Jesus was not born like royalty. His mother was no one of significance, just a teenage girl. He wasn't even born in a house. He came into the world in a dark, musty stable. The witnesses of his birth were livestock, not kings and princes. Yet, even with such a humble and unremarkable entrance into the world, there was reason for joy throughout all the earth. The Savior of all mankind was finally here. Joy to the world!
But the fullness of mankind's joy was not accomplished in Jesus' birth. No, the real cause of celebration didn't come until three decades later when He hung on a cross for sins He didn't commit to pay a penalty He didn't owe to give a gift that no one deserves. This sacrifice, though not what one would expect could cause joy, is what rattled the gates of hell and paved the way for ushering in a crescendo of rejoicing that has no equal in history. But how could death be the path to rejoicing? Because Jesus Christ did not stay in the grave.
Joy burst forth from that cold tomb. On the third day after Jesus was crucified, He was raised up and made alive. God accepted His perfect sacrifice and made Him alive forevermore! This truth is what is at the heart of why we sing Joy to the World. We don't celebrate only a baby. We don't rejoice only over the merciful sacrifice Jesus made for our sin. We sing for joy because our King is alive!
The pathway to joy is rarely what we envision. We tend to think joy comes when our circumstances make us happy. But joy exists on a much deeper level than the superficial pursuit of momentary ease or comfort. Joy is a state of mind that transcends circumstance; it resides in a soul that is a peace with God and walking in His light. Joy can never be stolen by circumstance.
Joy is rarely spoken of in conjunction with recovery from addiction. We speak of sobriety, peace, integrity and all other sorts of good outcomes. But it doesn't seem like joy could be a natural fit for recovery. Recovery is hard, grueling, painful. How could such a journey produce joy? Maybe the same way that resurrection can only come after one has died.
Did you know that Jesus was focused on joy when He carried His cross to His own crucifixion?
Therefore, since we are surrounded by so great a cloud of witnesses, let us also lay aside every weight, and sin which clings so closely, and let us run with endurance the race that is set before us, looking to Jesus, the founder and perfecter of our faith, who for the joy that was set before him endured the cross, despising the shame, and is seated at the right hand of the throne of God. (Hebrews 12:1-2, emphasis mine)
There is much suffering in recovery. Yes, there is also much healing. But it is painful to uncover lies, face deep shame in your soul, and learn to say no to that which you have always said yes. Sadly, many are so overwhelmed and consumed by the painful seasons of recovery that they fail to see the joy that comes for those who endure. Joy is just around the corner! If you will only fix your eyes on Jesus, the One who showed us how to endure suffering with strength and resolve for what comes after the pain.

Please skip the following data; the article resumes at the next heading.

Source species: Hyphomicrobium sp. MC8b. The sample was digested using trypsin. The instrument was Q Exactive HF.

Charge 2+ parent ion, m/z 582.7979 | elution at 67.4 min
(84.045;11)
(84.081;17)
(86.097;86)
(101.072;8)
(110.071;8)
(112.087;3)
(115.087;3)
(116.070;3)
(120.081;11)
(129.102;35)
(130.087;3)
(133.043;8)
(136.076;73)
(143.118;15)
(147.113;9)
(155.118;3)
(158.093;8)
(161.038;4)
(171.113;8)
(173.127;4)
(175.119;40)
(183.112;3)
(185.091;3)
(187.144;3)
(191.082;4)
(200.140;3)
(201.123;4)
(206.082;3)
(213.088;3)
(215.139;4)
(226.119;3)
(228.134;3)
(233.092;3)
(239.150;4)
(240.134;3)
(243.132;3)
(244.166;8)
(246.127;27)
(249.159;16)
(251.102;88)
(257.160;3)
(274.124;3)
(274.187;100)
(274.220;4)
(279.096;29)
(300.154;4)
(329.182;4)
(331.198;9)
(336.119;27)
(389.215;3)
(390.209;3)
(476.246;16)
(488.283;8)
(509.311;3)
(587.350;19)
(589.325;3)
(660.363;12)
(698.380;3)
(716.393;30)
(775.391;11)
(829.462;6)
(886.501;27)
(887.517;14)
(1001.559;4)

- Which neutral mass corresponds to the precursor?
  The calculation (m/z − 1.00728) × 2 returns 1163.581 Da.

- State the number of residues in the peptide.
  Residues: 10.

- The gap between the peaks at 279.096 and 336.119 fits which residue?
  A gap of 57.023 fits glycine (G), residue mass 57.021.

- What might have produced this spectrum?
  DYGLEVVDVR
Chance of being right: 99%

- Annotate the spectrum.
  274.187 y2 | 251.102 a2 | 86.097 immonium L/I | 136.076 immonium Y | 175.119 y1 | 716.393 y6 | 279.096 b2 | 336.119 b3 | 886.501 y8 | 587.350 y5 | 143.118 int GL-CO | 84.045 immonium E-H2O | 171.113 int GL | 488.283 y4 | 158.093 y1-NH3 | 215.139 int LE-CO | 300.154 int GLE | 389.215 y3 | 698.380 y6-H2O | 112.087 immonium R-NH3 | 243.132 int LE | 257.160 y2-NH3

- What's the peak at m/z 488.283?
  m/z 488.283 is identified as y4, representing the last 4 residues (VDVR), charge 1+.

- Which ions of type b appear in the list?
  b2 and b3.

But how do you focus on joy in the middle of all the chaos and pain of recovery? Here are some helpful tips.
1. Pain is temporary.
No matter how difficult and painful your recovery is, it will not last forever. Life on planet earth is temporary, therefore everything in it is as well. The old phrase "this too shall pass" can be helpful when facing a particularly difficult season of recovery (especially the first year). Not that time alone is what heals or brings about joy, but it is important to remember that no circumstance remains static forever.
The key to dealing well with the pain of recovery and remaining focused on the joy that lies ahead is to learn from the pain. Don't just try to run through it, or run away from it; that is no different than addiction. Instead, like Jesus, engage the pain with purpose. Then, when you come out on the other side, you will have joy -- and insights to pass along to others in recovery.
2. Where you are going is better than where you have been.
When you understand that recovery is not only moving you away from what has been unhealthy, but also moving you toward what is healthy, you can see the light (of joy) at the end of the tunnel. There is increased hope as you keep pressing forward in the step-by-step process of healing and growth.
Recovery is not about replacing one coping system with another. It is about setting you free from "coping" altogether. It's about living the abundant life Jesus promises--and living it to the full! That is a much better place to live than where addiction leads. And because recovery is moving you toward such a place of freedom, you can experience greater joy the further you travel its path.
3. God's love is permanent.
You will have moments, maybe even seasons, of failure on the recovery road. Sometimes this can seem overwhelming, even impossible to overcome. But God's love for you never wavers. He doesn't love based on your performance. He loves based on His character. And God is love! (1 John 4:8)
Feelings are fickle, and too often we place ourselves on a yo-yo of self-worth based on them. If we feel good, we assume God loves us more. If we feel bad, we think God hates us, or at the very least is moving away from us. But God doesn't view us through such a lens. He loves us whether we are up, down or sideways. Embracing His love will not only lead us to freedom from addiction, it will also point the way to joy.
Maybe when you hear (or sing) Joy to the World this Christmas season it will bear fresh meaning. Maybe it won't just be another carol, but instead it will become an anthem for your recovery journey. There is joy on this road to recovery. Will you fix your eyes on Jesus? He knows where to find it...